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Thomas May, poet arid historian, was descended of an ancient family at Mayfield, in Sussex, and bora in 1595. Having received his juvenile education near home, he afterwards entered at Sidney College, Cambridge, where he proceeded batchelor of arts in 1612. About three years after, lie became a membet of Gray's Inn; and was soon introduced to the acquaintance of some of the principal courtiers and wits of his time—as sir Kehfclm Digby, sir Richard Fanshaw, sir John Suck*ling, sir Aston Cokaine, Thomas Carew, Endymion Porter, Ben Jonson, and others of higher quality: for he was countenanced by Charles and his queen.
He subsequently conceived a disgust at thfe court, however, probably from a disappointment in his expectation of being successor to Ben Jonson as poet-laureat, William d'Avenant being appointed in his stead. We afterwards find him in the Republican army commanded by Fairfax, and in the post of a secretaryship under the parliament. He died in 1650.
1. May first appeared, in a literary character, as a poet and dramatist. He also translated Virgil's Georgics, with annotations; as likewise, " Select Epigrams of Martial." But his most important translation was that of " Lucan's Pharsalia," with a "Continuation" of that poem, in English and Latin, to the death of Julius Caesar.
2. By his majesty's command, he wrote a metrical history of "The Reign of Henry the Second;" to which he added in prose, "The Description of Henry II. with a short Survey of the Changes of his Reign." Also, " The single and comparative Characters of Henry and Richard, his Sons."
3. But his most considerable work is " The History of the Parliament of England ;" which may be considered rather as a brief history of the "Civil Wars" which arose during its sitting. He represents this work as a task irn
posed upon him, and which he undertook with reluctance. "For (says he) I wished more than life, that for the public's sake, my theme could rather have been the prosperity of these nations, the honour and happiness of the king, and such a blessed condition of both, as might have reached all the ends for, which government was first ordained in the world." Th« full title is, "The History of the Parliament of England, which began November 3, 1640, with a short and necessary View of some precedent Years: written by Thomas May, Esq. secretary for the parliament; published by authority;" folio, 1647. To this first edition is prefixed a preface (never reprinted) in which the following passage deserves transcription, as it explains the situation of the author at the commencement of the civil wars, as likewise his means of information.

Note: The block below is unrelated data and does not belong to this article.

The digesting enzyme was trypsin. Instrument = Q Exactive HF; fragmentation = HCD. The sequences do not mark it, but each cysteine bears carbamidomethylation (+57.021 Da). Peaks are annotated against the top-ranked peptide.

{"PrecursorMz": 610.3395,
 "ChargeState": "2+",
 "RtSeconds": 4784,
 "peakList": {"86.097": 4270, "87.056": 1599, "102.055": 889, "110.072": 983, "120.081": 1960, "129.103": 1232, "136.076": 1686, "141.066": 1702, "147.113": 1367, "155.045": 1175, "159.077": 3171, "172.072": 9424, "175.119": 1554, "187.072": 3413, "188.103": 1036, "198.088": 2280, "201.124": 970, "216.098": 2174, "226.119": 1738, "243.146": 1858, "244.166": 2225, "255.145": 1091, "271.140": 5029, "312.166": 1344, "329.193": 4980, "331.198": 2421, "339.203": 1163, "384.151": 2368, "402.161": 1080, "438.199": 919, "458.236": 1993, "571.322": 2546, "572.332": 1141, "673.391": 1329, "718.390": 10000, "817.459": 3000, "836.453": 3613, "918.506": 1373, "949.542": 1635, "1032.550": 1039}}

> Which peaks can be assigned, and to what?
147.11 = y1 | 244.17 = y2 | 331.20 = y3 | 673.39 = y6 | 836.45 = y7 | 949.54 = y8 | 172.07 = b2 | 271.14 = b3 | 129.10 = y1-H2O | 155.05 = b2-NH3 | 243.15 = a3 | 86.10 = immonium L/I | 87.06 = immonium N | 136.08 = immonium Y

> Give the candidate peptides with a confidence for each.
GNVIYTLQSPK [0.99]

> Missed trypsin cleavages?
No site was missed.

That (says he) which of all other is most likely to be differently related, is concerning the actions of war and soldiery; and in the time of this war it is a thing of extraordinary difficulty, I might say, of impossibility, for those of one party to be truly mformed of all the. councils, or very performances and actions of commanders and soldiers on the other suK How much valdur the English nation on both sides have been guilty of in this unnatural war, the world must needs know in the general fame: but for particulars, how much worth, virtue, and courage, some particular lords, gentlemen, and others have shewed, unless both sides dp write, will never perfectly be known. My residence (continues he) hath been, during these wars, in the quarters, and under the protection of the parliament; and whatsoever is briefly related of the soldiery, being towards the end of the book, is according to that light which I discerned there. For whatsoever I have missed concerning the other party, I can make no other apology than such as Meteranus doth in the preface of his History, de Dclg. Tumultibus; whose words are, Quod flura de reformatorum et patricc dcfensorum quam de partii adverse rebus gcstis exposucrim; minim iiaud quaquam cst, qmnwm plus commcrcii ctfamiliaritatis mihi cum ipsis, et major indagandi opportunitas fuit: Si pars advcrsa idem tali probitate prcrstiterit et cdidcrit; I'ostcritas gcsta omnia Icgcrc, ct liquido cognosccrc magno cum fructu puterit. In like manner I may aver, (says he, to give his own translation,) that if, in this discourse, more particulars are set down, concerning the actions of those men who defended the parliament, than of them that warred against it; it was because my conversation gave me more light •h that side; to whom, as 1 have endeavoured to give no. more than what is due, so I have cast no blemishes on the other ^ nor bestowed any more characters than what the truth of story must require: if those that writ on the other side will use the same candor, there is no fear but that posterity may receive a full information .concerning the unhappy distractions of these kingdoms.
The first book of this history begins with short characters of queen Elizabeth, king James, and the beginning of Charles I. to the year 1G41; and the last ends wi^h a narrative of the first battle of Newbury, 1041. The author afterwards made an abstract of this history, and continued it in Latin, to the death of Charles I.; which work he likewise translated into English.
He thus speaks of the causes which preceded and produced the civil war. The extract commences at the dissolution of the parliament in the fourth year of Charles.
After the breaking off this parliament (as the historian speaketh of Roman liberty, after the battle of Philippi, nunquam post hoc pmlium, SfC. the people of England for many years never looked back to their